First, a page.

-/+ The browser is OK. Mobile sites are bearable. I would usually choose using my touch screen phone to browse the web over the Kindle. Web browsing on a slow device with a black and white screen isn’t much fun. However, the ‘Article Mode’ option, which is based on the same idea as Readability, is a nice touch and makes reading a long article a pleasure. Better than using my phone or my laptop or PC. I was already in the habit of saving long print view versions of articles on the web to PDF for reading and now I can email them to my Kindle to read or browse to the web page on the Kindle itself.
-/+ The keyboard is OK. I wish there were keys for numbers. Initially I found the keyboard awkward and navigation around the device and content, a hassle. I’ve got used to it and it’s beginning to make sense to me now. It’s no match for touch screen navigation on the iPhone or Android phones though. The keyboard buttons make a noise so it’s irritating if you’re in a quiet room (i.e. reading in bed with your partner).
– It’s linked to my Amazon account and so it’s yet another device I have to password protect. I hate the fact that I have to login to the device just to read something.
– The annotation and sharing features are very basic. You can make notes on selected text using the fiddly keyboard but it’s no match whatsoever for the convenience of scribbling in the margins with a pencil. Sharing to Twitter simply tweets a note and link to some selected text on an Amazon web page. I would much prefer a ‘share by email’ feature, like I have on my phone, so I could send myself or others, annotated text by email.
– I wish I had the 3G version. There are times when logging into wifi or having no wifi at all is a minor inconvenience. I thought I’d be able to tether it to my phone but the Kindle wifi won’t work with enterprise/P2P wifi networks. Given the cost, I would trade the leather case for the addition of 3G.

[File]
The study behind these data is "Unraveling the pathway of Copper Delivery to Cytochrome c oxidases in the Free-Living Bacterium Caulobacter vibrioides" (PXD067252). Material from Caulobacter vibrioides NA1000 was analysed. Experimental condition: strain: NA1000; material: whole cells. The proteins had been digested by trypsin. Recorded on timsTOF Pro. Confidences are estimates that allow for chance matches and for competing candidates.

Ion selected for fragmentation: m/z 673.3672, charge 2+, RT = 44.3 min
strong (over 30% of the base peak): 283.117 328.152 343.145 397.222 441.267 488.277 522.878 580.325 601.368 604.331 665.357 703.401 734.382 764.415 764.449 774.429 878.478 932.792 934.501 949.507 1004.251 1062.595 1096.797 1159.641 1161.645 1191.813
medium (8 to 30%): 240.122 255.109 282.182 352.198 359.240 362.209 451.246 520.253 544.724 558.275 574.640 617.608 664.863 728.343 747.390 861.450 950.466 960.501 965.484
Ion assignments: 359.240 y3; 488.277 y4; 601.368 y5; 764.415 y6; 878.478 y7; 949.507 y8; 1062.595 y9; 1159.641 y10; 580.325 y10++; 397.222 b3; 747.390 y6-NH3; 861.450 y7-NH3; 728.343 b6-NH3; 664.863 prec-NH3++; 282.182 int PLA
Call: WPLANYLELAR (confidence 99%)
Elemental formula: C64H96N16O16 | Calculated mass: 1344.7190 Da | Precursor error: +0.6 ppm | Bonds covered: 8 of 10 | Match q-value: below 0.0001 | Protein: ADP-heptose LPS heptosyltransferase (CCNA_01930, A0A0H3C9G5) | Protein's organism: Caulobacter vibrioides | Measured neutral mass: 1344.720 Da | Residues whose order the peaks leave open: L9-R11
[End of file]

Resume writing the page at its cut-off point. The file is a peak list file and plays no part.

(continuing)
+ Calibre is a fantastic bit of open source software for creating newspapers and delivering them to your device. I have it set up so that my laptop at home wakes at 6am, opens Calibre, downloads three newspapers and sends them to my Kindle ready for when I wake up at 6.30ish. The papers are nicely formatted, with images, and easy to read on the way to work. This somewhat makes up for the complaint about homogenized content I mentioned above. You can pay for Amazon to deliver newspapers to you, too, but by most accounts I’ve seen, they are poorly presented and expensive compared to the print editions. Why bother when Calibre does it for you (and much more)?
– I haven’t used the text-to-speech feature yet. The music player on it is very basic. It’s like using an iPod Shuffle. Stop, start, forward, backwards.
– Already having a smart phone, iPod Touch, home laptop, work laptop and work desktop, the Kindle is an improvement in some areas (straight forward reading of natively formatted text), but is yet another device to throw in my bag. I was sat at a conference recently with my phone, laptop and Kindle all at hand, feeling like a bit of an idiot.